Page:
The Kenya Revenue Authority (KRA) has embarked on an aggressive tax collection strategy that will see it adopt the efficient revenue collection tactics from the leading world tax agencies.
As part of the plan, KRA will rebrand from an authority to a service agency (Kenya Revenue Service) - similar to the Internal Revenue Service (IRS) which collects taxes on behalf of the United States federal government.
At the same time, KRA has set up a new Technology, Innovation and Artificial Intelligence division to drive its strategy for taxing digital entities.
The new technology, which includes use of Artificial Intelligence, is aimed at maximising efficiency in the same way that IRS uses cutting edge technology to collect taxes and administering the Internal Revenue code.A file image of the reception area at KRA offices in Nairobi.KRA
The IRS has been known for keeping pace with rapid technological change, for instance, they have applied data and analytics to refine identity theft detection models, filters and business rules sets designed to detect refund fraud and noncompliance.
IRS also processes robotics, blockchain and artificial intelligence and integrates technologies that enable more efficient mission delivery. Something that KRA wants to mirror.
KRA wants to tax more workers in the informal sector in a bid to collect Ksh6.8 trillion over the next three years so as to keep up with ballooning public spending needs.
The tax base expansion drive, KRA says, will involve recruiting new taxpayers and introducing new taxes in a move that will burden taxpayers with additional obligations.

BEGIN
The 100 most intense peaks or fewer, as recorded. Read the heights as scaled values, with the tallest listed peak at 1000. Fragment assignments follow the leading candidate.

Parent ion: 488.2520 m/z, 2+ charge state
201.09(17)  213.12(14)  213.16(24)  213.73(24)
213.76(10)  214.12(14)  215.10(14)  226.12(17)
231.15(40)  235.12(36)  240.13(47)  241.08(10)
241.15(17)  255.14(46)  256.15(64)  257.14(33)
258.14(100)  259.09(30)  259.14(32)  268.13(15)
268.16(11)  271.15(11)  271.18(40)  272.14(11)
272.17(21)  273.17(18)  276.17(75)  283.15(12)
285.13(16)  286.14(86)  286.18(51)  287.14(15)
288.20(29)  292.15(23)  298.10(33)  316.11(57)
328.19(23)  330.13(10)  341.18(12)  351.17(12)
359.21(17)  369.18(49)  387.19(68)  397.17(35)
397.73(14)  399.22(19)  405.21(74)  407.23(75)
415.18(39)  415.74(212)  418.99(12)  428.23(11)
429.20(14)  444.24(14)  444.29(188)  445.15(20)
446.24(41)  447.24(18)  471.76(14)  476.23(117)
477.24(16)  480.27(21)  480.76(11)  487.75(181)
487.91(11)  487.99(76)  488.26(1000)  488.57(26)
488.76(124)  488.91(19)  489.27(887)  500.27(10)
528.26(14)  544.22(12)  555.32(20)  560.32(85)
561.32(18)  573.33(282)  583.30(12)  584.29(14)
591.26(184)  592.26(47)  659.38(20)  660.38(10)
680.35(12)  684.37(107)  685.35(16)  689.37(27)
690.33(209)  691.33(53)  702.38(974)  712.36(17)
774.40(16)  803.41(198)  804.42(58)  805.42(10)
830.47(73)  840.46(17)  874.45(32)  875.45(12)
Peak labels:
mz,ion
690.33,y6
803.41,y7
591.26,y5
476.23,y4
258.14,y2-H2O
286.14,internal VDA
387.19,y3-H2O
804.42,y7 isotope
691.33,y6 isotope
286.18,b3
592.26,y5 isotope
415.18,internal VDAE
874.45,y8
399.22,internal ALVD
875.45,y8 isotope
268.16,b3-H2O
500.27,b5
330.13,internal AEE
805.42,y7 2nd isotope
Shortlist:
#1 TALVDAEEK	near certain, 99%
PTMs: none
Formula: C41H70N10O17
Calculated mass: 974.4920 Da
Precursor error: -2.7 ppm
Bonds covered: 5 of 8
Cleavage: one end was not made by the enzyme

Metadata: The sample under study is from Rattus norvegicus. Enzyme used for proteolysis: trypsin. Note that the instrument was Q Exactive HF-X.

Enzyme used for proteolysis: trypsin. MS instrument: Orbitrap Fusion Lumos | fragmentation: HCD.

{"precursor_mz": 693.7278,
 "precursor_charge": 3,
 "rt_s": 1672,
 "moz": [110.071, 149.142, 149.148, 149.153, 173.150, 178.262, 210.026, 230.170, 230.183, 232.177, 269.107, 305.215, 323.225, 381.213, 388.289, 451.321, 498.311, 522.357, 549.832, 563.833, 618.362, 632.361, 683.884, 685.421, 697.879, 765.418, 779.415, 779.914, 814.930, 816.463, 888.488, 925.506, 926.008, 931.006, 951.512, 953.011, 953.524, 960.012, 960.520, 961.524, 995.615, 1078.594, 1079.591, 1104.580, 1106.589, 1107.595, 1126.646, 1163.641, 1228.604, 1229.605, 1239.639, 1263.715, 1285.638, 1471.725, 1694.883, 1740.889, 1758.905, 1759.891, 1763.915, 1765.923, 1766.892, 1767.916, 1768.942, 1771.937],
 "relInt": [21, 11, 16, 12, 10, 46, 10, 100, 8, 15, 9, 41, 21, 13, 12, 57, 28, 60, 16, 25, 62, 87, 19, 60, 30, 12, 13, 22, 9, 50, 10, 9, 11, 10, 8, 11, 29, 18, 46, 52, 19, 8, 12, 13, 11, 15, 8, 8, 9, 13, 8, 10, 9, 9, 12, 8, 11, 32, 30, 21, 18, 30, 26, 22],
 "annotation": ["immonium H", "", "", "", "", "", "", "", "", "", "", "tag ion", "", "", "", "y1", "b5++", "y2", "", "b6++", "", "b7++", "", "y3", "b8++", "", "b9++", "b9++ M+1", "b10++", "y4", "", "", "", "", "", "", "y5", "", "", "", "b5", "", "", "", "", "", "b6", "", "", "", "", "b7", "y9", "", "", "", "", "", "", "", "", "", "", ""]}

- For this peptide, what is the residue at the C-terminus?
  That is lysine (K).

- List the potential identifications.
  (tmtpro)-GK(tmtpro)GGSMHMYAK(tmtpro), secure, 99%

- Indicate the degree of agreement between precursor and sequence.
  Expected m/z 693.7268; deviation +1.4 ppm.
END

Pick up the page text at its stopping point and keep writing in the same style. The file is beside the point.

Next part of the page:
It estimates that informal Sector workers have hit Ksh15.1 Million, 83 per cent of Kenya's workforce, compared with just Ksh 3.1 million formal employees, who pay income tax on their monthly earnings.
The agency especially wants to squeeze more taxes from real estate investors, agriculture, high-net-worth individuals, registered companies and taxpayers under the turnover tax regime to increase their contribution to the revenue basket.
Meanwhile, the taxman plans to nearly double its 7,955 staff over the period to 14,555 to address its capacity issues that have inhibited the implementation of tax collection measures.
The agency also blames Treasury funding deficits and a poor business environment due to the pandemic as key factors behind its inability to hit revenue collection targets it had set for the just ended three-year cycle that started in 2018.KRA staff inspects a business during a door-to-door crackdown on Nairobi businesses on Thursday, March 18, 2021.TWITTER Kenyans.co.ke
- East Africa